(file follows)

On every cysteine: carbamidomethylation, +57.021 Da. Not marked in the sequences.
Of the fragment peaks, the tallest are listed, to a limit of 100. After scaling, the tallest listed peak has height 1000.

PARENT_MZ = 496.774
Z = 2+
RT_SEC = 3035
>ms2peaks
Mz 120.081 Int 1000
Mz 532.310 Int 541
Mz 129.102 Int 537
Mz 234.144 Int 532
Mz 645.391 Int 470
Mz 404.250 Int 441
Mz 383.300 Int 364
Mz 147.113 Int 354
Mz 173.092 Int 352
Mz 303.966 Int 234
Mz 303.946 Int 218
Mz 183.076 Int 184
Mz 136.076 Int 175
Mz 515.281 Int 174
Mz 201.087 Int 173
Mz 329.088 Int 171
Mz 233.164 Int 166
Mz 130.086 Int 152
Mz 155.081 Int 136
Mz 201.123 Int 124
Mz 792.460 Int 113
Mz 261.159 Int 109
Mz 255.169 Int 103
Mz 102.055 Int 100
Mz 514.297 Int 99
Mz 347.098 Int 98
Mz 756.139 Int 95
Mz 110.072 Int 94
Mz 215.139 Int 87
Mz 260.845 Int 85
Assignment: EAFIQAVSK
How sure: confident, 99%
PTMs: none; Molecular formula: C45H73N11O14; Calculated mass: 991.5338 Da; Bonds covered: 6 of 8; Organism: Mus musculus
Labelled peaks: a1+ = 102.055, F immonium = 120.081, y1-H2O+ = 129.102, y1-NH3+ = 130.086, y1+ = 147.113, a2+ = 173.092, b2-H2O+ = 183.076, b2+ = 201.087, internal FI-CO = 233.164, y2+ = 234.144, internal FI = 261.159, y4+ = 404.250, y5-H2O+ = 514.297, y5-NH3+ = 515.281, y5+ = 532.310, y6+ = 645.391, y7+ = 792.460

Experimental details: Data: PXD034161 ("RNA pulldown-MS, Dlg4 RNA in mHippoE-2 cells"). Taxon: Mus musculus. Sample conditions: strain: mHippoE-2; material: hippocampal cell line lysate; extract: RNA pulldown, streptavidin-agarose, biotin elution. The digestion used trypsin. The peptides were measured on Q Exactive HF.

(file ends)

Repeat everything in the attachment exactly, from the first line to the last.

On every cysteine: carbamidomethylation, +57.021 Da. Not marked in the sequences.
Of the fragment peaks, the tallest are listed, to a limit of 100. After scaling, the tallest listed peak has height 1000.

PARENT_MZ = 496.774
Z = 2+
RT_SEC = 3035
>ms2peaks
Mz 120.081 Int 1000
Mz 532.310 Int 541
Mz 129.102 Int 537
Mz 234.144 Int 532
Mz 645.391 Int 470
Mz 404.250 Int 441
Mz 383.300 Int 364
Mz 147.113 Int 354
Mz 173.092 Int 352
Mz 303.966 Int 234
Mz 303.946 Int 218
Mz 183.076 Int 184
Mz 136.076 Int 175
Mz 515.281 Int 174
Mz 201.087 Int 173
Mz 329.088 Int 171
Mz 233.164 Int 166
Mz 130.086 Int 152
Mz 155.081 Int 136
Mz 201.123 Int 124
Mz 792.460 Int 113
Mz 261.159 Int 109
Mz 255.169 Int 103
Mz 102.055 Int 100
Mz 514.297 Int 99
Mz 347.098 Int 98
Mz 756.139 Int 95
Mz 110.072 Int 94
Mz 215.139 Int 87
Mz 260.845 Int 85
Assignment: EAFIQAVSK
How sure: confident, 99%
PTMs: none; Molecular formula: C45H73N11O14; Calculated mass: 991.5338 Da; Bonds covered: 6 of 8; Organism: Mus musculus
Labelled peaks: a1+ = 102.055, F immonium = 120.081, y1-H2O+ = 129.102, y1-NH3+ = 130.086, y1+ = 147.113, a2+ = 173.092, b2-H2O+ = 183.076, b2+ = 201.087, internal FI-CO = 233.164, y2+ = 234.144, internal FI = 261.159, y4+ = 404.250, y5-H2O+ = 514.297, y5-NH3+ = 515.281, y5+ = 532.310, y6+ = 645.391, y7+ = 792.460

Experimental details: Data: PXD034161 ("RNA pulldown-MS, Dlg4 RNA in mHippoE-2 cells"). Taxon: Mus musculus. Sample conditions: strain: mHippoE-2; material: hippocampal cell line lysate; extract: RNA pulldown, streptavidin-agarose, biotin elution. The digestion used trypsin. The peptides were measured on Q Exactive HF.